2.0-liter turbocharged inline-4 (GTI)
200 horsepower @ 5,100-6,000 rpm
207 lb-ft of torque @ 1,800-5,000 rpm
EPA city/highway fuel economy: 21/31 mpg (manual), 24/33 mpg (automatic)
2.0-liter turbocharged inline-4 (Golf R)
256 horsepower @ 6,000 rpm
243 lb-ft of torque @ 2,400-5,200 rpm
EPA city/highway fuel economy: 19/27 mpg
The 2013 Volkswagen Golf 2.5L 2-door enjoys a base price of under $19,000, while the 4-door is $1,800 more. The GTI is priced between roughly $25,000 and $33,000, depending on the number of factory options. And the Golf R, available in both 2- and 4-door body styles, comes in at between $35,000 and $37,000. For an indicator of prices being paid in your market area, be sure to consult Kelley Blue Book's Fair Purchase Price. Resale of the Golf has historically fallen slightly short of Japanese competitors while proving better than those offerings from Korea. The TDI, however, has proven to be the gold standard in the compact category, especially when fuel prices are volatile.
By gtiman (VA) on Sunday, September 15, 2013
I own this car - My approximate mileage is 1,200overall rating 10 of 10rating details
Pros: "fun to drive, great handling, comfortable"
Likely to recommend this car? (1-10): 10
"Bought a new 2013 Wolfsburg Edition GTI. My first car was a new 1983 GTI, so it seemed logical to get one 30 years later! Only have 1200 miles, but it has been great. Fun to drive, very comfortable (I'm 6'2"), good looks. Love the feel of the turbo, handling is super. I almost got a TDI for the mileage, but I splurged and got the GTI, even though the fuel cost may be higher. The fun factor is definitely higher!"
3 people out of 5 found this review helpful
By Tom (NY) on Tuesday, September 10, 2013
I own this car - My approximate mileage is 7,500overall rating 10 of 10rating details
Likely to recommend this car? (1-10): 10
"I purchased my GTI in February 2013 and currently have 7500 miles on it. I am really enjoying it. It's less horsepower than my previous car (Saab) but very fun to drive. The turbo helps and it has really nice steering and handling. It hugs the road and feels very stable taking turns at higher speeds. The interior is also very nice - the red stitching and plaid seats give it some personality. Two features that I think should be standard on this car but are not include - radio controls mounted on the steering wheel and automatic climate control. I miss both, particularly the steering wheel mounted radio controls. That being said, I could not be happier with this car."
5 people out of 7 found this review helpful
By Dan (CO) on Monday, May 20, 2013
I own this car - My approximate mileage is 5,000overall rating 7 of 10rating details
Pros: "Fun to drive, freeway performance, gas mileage"
Cons: "Wind noise, not very practical, on the small side"
Likely to recommend this car? (1-10): 7
"It was between this GTI and a GLI. I went with the GTI because I figured I could fold the seats down and have all this space. Well, if you have more than 1 person, it becomes harder to fold the seats down and keep people comfortable. I previously had a Passat, and that had tons of room. My GTI is a blast to drive, its just like a go-kart, and I get great gas mileage. But ultimately it's missing practicality, bragging ability, and is a little small for me (I'm 6'2"). It was fun while it lasted, but I'm slowly looking for a replacement. But it is a ton of fun!!"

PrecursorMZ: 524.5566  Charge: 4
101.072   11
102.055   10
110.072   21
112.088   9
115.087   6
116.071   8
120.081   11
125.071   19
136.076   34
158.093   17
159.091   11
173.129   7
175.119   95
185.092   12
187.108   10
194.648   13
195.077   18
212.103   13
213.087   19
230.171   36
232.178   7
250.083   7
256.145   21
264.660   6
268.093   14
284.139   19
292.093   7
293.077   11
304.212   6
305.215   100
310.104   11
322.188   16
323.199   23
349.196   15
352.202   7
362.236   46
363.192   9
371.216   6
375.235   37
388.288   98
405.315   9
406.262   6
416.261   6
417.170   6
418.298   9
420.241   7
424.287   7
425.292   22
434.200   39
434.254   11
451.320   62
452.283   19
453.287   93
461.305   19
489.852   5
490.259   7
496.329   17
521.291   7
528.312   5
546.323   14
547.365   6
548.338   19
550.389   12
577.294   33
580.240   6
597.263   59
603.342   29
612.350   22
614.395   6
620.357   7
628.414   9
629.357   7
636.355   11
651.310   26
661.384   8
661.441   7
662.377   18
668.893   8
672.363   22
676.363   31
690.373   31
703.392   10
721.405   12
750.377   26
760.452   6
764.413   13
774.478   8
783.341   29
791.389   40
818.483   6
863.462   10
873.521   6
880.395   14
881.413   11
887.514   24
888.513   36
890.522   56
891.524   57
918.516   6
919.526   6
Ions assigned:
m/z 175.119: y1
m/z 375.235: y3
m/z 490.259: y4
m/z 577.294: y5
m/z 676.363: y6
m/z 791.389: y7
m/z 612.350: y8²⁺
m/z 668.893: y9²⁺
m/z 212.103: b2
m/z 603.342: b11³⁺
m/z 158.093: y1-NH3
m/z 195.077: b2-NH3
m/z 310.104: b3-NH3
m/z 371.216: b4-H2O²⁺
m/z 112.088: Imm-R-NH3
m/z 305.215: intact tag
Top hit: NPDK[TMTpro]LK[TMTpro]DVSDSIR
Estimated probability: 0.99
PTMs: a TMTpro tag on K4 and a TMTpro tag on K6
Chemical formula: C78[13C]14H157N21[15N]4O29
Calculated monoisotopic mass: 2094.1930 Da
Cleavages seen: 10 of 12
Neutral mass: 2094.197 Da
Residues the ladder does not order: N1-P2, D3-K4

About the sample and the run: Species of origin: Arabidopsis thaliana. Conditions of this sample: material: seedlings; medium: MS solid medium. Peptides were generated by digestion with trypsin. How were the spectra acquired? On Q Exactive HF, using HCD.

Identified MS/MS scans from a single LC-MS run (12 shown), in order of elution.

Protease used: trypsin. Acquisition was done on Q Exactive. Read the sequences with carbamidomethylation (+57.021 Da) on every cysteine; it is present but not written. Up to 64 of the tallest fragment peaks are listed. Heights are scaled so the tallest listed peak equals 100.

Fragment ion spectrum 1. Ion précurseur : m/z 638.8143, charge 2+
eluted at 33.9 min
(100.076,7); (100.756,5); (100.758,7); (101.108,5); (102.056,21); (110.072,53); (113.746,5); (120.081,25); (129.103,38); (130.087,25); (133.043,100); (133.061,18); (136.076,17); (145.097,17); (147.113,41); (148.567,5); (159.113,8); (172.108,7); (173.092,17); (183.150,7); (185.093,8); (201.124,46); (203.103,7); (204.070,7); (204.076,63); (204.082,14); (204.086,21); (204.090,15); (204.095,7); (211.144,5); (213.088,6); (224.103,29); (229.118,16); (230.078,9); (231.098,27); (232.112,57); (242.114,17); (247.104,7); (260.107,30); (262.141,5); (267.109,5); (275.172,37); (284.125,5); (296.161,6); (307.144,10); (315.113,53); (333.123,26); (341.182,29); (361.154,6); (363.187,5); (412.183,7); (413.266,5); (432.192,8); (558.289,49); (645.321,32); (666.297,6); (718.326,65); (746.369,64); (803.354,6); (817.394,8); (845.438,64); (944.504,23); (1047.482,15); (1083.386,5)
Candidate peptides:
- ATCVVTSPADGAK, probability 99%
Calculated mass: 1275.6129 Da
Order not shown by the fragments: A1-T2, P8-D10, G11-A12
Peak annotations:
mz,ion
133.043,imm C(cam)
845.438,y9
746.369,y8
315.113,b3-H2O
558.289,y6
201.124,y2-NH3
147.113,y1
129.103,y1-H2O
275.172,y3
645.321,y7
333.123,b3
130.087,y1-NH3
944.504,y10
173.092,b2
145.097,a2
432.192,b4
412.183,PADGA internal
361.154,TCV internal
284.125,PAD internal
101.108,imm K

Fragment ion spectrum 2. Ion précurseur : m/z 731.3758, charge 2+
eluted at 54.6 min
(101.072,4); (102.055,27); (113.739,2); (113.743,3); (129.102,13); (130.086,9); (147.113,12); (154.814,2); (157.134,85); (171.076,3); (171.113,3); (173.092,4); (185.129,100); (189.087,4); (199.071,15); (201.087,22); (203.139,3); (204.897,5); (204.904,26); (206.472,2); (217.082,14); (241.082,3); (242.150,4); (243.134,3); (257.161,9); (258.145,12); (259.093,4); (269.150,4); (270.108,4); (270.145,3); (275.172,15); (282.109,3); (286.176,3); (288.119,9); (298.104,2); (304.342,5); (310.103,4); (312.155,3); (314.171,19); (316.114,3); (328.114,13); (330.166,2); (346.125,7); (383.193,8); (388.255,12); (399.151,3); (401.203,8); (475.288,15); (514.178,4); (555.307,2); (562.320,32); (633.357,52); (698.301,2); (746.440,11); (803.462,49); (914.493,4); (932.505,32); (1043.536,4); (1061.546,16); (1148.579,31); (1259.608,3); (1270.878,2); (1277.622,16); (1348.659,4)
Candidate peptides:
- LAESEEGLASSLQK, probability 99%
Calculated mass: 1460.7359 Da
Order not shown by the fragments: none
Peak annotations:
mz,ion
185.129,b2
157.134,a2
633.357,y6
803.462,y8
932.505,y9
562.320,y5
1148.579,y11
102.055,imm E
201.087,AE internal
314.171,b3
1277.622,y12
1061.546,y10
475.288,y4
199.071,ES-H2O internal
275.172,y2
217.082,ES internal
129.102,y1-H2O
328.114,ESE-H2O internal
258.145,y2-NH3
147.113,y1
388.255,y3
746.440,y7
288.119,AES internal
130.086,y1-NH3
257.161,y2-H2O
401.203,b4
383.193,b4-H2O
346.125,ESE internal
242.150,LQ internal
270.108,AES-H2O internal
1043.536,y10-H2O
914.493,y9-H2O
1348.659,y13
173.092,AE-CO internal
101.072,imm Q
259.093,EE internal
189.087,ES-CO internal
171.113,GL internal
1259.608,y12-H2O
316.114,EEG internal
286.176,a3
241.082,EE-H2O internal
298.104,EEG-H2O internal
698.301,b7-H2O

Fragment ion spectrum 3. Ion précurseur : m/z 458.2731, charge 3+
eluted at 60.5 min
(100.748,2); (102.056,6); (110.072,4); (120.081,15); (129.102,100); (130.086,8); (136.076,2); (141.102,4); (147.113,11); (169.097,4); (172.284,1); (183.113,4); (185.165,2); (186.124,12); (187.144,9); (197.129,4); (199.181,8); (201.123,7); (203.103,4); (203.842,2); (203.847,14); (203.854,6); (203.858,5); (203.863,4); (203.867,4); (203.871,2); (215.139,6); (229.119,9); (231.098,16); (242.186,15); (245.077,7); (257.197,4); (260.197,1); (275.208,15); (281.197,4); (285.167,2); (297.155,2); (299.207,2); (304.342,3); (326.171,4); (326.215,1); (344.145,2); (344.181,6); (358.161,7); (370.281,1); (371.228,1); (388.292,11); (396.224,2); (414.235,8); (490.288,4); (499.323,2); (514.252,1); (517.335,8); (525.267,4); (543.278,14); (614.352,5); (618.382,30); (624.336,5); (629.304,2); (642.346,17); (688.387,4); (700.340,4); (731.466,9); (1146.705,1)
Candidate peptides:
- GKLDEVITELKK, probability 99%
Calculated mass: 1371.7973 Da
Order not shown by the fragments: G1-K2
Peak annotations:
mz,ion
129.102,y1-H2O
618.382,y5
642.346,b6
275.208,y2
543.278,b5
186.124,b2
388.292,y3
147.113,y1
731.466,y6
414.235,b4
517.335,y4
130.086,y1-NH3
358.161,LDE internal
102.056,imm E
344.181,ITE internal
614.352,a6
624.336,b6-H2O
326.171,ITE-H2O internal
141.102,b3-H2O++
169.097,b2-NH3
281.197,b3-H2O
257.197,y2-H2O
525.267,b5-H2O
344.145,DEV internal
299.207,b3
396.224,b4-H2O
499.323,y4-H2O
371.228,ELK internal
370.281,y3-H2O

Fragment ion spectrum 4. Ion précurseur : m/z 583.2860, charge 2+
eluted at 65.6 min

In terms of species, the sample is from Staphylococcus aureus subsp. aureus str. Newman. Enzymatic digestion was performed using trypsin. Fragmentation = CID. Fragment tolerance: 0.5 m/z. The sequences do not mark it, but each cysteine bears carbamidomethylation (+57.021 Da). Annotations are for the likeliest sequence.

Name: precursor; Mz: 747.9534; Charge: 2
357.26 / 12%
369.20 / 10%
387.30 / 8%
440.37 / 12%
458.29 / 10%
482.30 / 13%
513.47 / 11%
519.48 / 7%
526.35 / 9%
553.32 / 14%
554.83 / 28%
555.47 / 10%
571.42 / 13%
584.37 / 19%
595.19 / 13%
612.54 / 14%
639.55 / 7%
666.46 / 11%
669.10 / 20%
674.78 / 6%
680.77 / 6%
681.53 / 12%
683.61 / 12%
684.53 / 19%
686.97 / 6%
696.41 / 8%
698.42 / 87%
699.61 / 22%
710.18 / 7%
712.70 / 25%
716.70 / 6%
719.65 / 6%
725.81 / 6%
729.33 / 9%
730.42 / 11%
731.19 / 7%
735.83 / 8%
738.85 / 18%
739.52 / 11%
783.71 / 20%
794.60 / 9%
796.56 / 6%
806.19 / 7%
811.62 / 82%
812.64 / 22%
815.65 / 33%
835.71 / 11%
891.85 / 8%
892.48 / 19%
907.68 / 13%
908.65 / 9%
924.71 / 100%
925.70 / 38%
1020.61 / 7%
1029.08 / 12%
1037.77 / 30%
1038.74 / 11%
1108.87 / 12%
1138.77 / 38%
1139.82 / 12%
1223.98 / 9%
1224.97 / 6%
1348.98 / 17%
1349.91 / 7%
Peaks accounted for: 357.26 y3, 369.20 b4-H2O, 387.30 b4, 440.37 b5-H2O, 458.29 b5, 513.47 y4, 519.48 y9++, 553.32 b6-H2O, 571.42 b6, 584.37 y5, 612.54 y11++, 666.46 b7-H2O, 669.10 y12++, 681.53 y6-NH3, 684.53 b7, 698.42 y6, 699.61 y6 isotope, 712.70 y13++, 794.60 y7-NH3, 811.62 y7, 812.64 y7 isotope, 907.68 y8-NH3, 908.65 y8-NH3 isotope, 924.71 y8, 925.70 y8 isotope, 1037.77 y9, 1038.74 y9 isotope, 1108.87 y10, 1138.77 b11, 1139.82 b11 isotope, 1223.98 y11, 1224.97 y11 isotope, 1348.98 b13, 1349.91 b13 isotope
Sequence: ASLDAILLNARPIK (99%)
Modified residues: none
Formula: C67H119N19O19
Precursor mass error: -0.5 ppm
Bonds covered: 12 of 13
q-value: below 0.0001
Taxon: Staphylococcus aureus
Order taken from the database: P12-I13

4 people out of 6 found this review helpful
By Zimian (TX) on Wednesday, May 01, 2013
I own this car - My approximate mileage is 3,800overall rating 8 of 10rating details
Pros: "Incredible blend of features and performance"
Cons: "It's not a performance car"
Likely to recommend this car? (1-10): 10
"The GTI is a great value in a well-equipped FWD car. It's not a performance car. The few flaws it has are mostly forgiveable and easily dealt with. The oversized overweight 18" wheels with all-season tires absolutely have to go. I installed 16" wheels with same width tires but in a grippy summer compound. Makes a world of difference in all aspects of performance, as tires always will do but even more so because of the weight savings. Looks better and rides better too. For its class the car is a bit heavy and it feels so on the road. However this also gives it some stability at high speed over varied road surfaces so it's not too bad. You really feel the weight when changing direction. The suspension is relatively soft but firm enough for most people. The DSG gearbox is okay but not great when compared to sequential gearboxes on actual performance cars which is what I'm used to. Most drivers will be okay with it and not notice the problems. Some of the issues are inherent with twin clutch gearboxes. Single clutch sequentials don't have the same problems. Using DSG in manual mode helps, but most drivers won't bother and will be completely happy with it as it is. Some issues could be fixed by reprogramming how the gearbox works, for example to stop it from emulating a conventional automatic's 'creep' when releasing the brake and to make it stop downshifting and engine braking so aggressively. The brakes slow the car, not the engine. Again, manual mode generally prevents it from overdoing the downshifting. Wouldn't be so bad if all it did was downshift but it also engages the clutch, often at the worst possible moment. It just lacks some finesse. I have the base model GTI which comes with the standard audio system. It works well, but iPod control is rather awful. Fortunately it also has streaming Bluetooth so I just use my iPhone to control the music. You can use voice commands to change tracks if you want to operate handsfree once you select your playlist. The climate controls are a little light to the touch and feel flimsy. Takes some getting used to. I've found that feeling for the mark on the dial helps when adjusting while driving. The list of standard features is impressive. The build quality and design are first rate. For the price you won't find another car with the same blend of equipment, utility, versatility, and performance. Many standard features which are either optional or completely unavailable on competing models. I'm happy I tried the GTI but will be selling it probably when it's about a year old to someone better suited to it. The performance aspects, about which I had no expectations anyway, just don't quite cut it for me. I wanted to like it more than I do. Again, for most people this car will be all they'll ever need or want."
9 people out of 15 found this review helpful